Photobooks of 2017: Laia Abril

Photobooks of 2017: Laia Abril


Mathieu Asselin – Monsanto: A Photographic Investigation
Mathieu Asselin’s acclaimed first book is composed of some of the elements that I think are most interesting in a book: research, rigor, subjectivity, lateral thinking, conceptual links, personal stories and above all, courage.


Donald Weber – War Sand
This self-published opus from Donald Weber, collects all his skills as a researcher, photographer and artist and sends us on a journey through D-Day, where he invites us to explore hundreds of angles, perspectives and sensations for a piece of our history as society.


Rob Hornstra – Man Next Door
Rob Hornstra’s latest book is one of his most intimate stories; a sharp yet sensitive documentary about the turbulent life of his neighbor Kid; the combination of a multi-layered history and ingenious design sheds light and dignity on those who we easily forget.


Sanne De Wild – The Island of the Colorblind
A journey of sensations and emotions as Sanne De Wilde puts color and light into the story of the Micronesian island of Pingelap where more than 5% of the population cannot see colour.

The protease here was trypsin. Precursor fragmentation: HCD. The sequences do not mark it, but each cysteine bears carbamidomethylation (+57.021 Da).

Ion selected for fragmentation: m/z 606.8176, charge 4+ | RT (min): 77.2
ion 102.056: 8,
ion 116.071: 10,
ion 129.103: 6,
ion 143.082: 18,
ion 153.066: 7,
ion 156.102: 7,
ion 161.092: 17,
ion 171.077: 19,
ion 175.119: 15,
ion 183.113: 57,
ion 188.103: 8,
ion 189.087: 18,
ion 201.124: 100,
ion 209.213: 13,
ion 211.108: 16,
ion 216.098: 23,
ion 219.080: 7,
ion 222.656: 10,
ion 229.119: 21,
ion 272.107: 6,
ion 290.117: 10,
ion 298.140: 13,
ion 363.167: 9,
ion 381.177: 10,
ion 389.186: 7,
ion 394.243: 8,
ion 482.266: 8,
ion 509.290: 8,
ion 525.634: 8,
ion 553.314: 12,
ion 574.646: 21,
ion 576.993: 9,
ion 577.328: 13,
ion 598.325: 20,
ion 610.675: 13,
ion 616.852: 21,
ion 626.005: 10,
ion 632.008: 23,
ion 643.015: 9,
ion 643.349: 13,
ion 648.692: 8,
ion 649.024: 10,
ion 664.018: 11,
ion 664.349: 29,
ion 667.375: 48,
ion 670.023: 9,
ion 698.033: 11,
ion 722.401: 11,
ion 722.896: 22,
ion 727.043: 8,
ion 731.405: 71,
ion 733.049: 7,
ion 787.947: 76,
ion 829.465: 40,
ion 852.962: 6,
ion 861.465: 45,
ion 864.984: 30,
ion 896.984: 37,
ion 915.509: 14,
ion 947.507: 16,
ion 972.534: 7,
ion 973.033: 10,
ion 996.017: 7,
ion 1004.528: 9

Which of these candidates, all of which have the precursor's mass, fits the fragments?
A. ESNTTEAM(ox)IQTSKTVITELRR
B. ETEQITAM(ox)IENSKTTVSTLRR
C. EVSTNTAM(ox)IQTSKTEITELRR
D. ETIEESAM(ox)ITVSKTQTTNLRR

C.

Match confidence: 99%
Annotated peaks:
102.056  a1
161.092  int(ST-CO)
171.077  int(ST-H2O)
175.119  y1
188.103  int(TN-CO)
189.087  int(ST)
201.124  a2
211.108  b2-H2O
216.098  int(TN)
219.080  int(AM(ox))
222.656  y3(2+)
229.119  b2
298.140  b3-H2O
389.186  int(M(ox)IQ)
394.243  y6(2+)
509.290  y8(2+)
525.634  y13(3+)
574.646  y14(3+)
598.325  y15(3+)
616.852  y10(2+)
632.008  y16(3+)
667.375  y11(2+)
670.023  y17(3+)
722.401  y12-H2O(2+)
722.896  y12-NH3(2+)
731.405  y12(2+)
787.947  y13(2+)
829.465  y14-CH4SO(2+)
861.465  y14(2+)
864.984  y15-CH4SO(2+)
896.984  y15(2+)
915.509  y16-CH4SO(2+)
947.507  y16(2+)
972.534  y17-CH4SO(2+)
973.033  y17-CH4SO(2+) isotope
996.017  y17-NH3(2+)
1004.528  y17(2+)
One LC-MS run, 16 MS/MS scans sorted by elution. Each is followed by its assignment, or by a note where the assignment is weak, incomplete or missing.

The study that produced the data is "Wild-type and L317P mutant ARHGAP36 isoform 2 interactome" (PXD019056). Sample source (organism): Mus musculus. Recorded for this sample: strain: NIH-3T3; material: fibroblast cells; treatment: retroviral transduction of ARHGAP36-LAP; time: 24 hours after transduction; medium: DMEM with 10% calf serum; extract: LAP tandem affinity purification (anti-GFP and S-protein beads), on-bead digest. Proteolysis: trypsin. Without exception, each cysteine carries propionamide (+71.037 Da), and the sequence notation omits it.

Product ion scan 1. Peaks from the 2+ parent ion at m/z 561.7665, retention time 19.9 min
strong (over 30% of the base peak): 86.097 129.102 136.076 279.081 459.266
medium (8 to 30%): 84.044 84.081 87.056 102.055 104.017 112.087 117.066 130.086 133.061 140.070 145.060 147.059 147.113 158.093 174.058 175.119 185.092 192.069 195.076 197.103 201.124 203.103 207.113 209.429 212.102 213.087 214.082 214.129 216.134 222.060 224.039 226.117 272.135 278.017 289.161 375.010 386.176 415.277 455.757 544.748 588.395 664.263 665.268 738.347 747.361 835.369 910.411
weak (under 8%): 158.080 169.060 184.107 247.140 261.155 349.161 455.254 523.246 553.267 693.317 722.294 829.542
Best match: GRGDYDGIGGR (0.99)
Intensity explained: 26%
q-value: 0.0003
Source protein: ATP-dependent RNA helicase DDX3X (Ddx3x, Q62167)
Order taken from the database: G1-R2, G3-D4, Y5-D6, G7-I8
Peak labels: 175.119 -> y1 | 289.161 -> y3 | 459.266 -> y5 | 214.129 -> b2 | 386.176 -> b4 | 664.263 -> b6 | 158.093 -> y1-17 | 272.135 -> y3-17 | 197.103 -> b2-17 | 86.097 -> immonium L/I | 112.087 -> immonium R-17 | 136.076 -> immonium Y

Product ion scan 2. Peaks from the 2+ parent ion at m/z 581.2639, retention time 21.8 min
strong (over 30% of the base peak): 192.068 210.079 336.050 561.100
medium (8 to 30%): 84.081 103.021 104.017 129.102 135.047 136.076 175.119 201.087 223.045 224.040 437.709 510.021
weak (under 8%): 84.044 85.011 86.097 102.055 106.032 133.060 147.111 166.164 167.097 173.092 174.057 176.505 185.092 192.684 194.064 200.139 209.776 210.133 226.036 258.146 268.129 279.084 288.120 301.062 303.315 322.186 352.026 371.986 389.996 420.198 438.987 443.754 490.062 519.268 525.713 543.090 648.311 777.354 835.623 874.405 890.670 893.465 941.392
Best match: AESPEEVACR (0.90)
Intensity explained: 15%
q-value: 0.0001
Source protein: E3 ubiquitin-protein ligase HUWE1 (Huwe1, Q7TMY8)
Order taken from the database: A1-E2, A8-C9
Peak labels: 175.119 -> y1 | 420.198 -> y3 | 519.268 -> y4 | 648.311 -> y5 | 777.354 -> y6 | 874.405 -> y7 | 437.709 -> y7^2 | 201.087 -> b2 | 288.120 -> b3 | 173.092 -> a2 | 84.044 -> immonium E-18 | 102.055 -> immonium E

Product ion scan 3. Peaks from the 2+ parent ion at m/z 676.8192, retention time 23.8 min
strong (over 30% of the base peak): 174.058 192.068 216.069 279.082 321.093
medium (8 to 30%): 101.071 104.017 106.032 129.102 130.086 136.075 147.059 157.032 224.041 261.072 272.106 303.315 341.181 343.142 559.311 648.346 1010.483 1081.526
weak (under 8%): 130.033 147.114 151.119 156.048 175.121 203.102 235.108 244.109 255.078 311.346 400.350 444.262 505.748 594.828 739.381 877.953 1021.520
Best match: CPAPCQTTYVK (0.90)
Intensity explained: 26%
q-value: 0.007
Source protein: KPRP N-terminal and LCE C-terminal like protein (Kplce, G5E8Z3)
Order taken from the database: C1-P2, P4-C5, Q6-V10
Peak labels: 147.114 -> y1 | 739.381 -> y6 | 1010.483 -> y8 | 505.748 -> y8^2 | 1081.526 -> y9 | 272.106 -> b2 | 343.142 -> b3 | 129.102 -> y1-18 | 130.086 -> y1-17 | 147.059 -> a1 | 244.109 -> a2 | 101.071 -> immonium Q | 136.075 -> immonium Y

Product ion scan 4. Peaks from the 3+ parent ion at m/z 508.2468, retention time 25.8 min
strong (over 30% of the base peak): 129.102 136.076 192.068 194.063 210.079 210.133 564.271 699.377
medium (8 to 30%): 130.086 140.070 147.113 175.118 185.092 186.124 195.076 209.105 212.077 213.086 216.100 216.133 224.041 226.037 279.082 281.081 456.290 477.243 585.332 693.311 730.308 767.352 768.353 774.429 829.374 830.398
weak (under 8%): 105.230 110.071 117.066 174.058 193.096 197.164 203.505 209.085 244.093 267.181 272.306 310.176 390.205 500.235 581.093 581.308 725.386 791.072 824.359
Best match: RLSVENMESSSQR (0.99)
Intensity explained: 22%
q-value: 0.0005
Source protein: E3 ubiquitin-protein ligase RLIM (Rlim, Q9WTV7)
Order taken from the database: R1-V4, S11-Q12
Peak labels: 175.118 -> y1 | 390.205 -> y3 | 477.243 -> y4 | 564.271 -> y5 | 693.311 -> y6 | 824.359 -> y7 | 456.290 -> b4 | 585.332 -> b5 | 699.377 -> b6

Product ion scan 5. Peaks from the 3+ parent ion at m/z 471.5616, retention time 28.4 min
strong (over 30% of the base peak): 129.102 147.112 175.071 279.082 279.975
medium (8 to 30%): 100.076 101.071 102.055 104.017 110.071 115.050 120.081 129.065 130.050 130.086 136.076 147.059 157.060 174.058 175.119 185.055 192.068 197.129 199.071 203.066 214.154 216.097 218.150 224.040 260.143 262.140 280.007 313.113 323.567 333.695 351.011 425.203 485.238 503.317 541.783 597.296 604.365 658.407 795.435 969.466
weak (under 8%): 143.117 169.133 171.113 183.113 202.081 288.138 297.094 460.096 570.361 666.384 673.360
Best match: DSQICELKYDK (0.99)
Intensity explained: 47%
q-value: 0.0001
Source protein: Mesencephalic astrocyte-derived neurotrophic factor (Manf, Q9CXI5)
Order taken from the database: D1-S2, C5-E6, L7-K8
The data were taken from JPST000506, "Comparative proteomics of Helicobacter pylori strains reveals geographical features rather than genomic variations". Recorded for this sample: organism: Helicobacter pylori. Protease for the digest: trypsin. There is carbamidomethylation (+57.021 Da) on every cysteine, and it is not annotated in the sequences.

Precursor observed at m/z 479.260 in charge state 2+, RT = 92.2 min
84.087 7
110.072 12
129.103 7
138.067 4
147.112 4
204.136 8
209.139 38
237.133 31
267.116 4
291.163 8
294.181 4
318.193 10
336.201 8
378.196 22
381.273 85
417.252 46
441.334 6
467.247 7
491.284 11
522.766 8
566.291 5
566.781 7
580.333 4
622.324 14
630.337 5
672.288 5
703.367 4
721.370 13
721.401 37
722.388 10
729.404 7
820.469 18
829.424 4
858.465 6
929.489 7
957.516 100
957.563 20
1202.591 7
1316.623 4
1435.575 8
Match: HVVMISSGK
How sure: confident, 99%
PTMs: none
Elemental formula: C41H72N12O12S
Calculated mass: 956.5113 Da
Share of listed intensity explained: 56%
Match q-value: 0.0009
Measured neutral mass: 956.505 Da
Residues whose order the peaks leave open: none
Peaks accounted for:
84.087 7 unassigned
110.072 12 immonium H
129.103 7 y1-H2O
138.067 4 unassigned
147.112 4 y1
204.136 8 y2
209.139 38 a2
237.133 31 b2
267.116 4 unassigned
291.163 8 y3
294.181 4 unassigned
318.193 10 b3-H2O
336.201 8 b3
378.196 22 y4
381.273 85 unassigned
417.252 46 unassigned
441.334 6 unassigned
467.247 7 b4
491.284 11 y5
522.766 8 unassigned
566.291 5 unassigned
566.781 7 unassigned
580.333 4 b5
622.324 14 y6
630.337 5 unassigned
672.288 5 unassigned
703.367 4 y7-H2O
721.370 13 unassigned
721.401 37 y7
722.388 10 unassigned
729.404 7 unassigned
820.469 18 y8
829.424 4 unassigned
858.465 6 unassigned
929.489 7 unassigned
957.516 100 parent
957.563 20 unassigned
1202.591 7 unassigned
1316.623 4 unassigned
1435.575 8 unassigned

Henk Wildschut – Ville de Calais
Henk Wildschut’s book is not just a book. It is a historic, social and political testimony of a key moment in our current history; a rigorous, methodical piece of exhausting documentation and perseverance which confronts us with one of the most serious and most avoided problems of the modern world.


Álvaro Laiz – The Hunt
With great doses of anthropologic and journalistic investigation, Álvaro Laiz beautifully and delicately documents a fantastical story. An immersive dream of memories, fantasy, folklore and reality across the wild land of Taiga.


Marcelo Brodsky – 1968. The Fire of Ideas
Artist Marcelo Brodsky decided to re-interpret archive photography of the 1968 revolts, giving a second life and a new circulation to these unique, political and social images, at a time that they resonate with all of us.


Rafal Milach’s artist book plays the dance of fictional narration based on real stories, using vernacular dichotomies and collages comparing history throughout the narrative. Visually more experimental and powerful than ever – as well as in its consistently impeccable design; it gives us a lesson in learning from resistance to authority. It could not be more politically relevant.


Laia Abril is a multi-disciplinary artist working in photography, text, video and sound.


Images: top – Donald Weber – War Sand, below – Rob Hornstra – Man Next Door, Álvaro Laiz – The Hunt